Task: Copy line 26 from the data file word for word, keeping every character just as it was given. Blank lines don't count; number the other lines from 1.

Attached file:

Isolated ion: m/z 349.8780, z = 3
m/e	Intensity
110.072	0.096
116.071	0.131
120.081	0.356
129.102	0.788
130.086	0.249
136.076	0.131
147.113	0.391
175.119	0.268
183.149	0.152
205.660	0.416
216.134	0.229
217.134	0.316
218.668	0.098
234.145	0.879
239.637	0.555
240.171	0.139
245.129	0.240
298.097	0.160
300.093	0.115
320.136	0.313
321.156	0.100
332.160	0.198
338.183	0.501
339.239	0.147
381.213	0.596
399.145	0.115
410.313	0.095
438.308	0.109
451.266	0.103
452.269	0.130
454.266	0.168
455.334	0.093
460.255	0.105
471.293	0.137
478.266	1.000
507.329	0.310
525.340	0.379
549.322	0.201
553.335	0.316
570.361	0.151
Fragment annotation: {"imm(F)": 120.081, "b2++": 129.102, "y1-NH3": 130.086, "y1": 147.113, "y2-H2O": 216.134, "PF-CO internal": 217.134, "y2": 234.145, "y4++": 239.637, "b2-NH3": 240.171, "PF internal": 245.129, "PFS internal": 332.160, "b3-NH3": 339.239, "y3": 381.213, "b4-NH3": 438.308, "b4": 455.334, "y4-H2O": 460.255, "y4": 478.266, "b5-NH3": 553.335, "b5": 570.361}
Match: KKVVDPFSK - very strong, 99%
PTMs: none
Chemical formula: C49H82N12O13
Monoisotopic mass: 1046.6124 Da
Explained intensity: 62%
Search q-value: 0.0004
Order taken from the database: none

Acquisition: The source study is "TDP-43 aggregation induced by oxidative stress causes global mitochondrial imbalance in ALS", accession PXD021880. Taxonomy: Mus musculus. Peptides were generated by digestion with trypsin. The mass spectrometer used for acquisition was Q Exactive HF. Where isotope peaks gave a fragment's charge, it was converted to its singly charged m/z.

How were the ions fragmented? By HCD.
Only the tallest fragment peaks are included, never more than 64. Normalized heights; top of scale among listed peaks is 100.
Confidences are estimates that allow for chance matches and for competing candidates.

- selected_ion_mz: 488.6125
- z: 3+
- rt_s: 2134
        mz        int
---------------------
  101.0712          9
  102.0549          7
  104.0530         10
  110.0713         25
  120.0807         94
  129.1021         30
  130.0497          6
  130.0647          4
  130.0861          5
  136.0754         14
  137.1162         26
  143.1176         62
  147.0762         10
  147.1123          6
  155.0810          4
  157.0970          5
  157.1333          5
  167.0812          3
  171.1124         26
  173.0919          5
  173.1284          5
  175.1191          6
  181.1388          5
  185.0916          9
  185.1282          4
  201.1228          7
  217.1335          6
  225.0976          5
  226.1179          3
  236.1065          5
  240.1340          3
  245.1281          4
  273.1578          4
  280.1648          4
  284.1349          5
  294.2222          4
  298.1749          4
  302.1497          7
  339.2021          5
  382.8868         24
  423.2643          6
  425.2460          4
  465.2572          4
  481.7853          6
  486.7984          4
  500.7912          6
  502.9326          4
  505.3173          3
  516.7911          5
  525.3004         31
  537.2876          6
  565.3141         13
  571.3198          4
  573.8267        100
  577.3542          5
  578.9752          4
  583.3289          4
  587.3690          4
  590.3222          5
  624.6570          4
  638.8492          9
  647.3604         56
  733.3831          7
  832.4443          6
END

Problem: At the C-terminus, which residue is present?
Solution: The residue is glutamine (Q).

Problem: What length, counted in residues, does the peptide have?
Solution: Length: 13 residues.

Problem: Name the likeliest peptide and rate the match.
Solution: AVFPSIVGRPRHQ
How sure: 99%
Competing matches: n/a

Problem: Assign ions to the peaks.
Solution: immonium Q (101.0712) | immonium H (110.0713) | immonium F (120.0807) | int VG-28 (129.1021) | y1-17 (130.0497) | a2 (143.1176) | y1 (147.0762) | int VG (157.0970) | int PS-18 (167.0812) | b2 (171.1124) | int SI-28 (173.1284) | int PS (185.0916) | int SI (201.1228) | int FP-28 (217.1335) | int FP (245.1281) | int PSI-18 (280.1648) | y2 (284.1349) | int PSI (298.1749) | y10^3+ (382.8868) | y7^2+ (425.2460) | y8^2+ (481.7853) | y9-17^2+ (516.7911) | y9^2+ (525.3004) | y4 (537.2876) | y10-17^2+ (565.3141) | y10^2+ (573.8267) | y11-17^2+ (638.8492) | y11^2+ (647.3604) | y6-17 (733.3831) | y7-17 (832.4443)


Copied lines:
339.239	0.147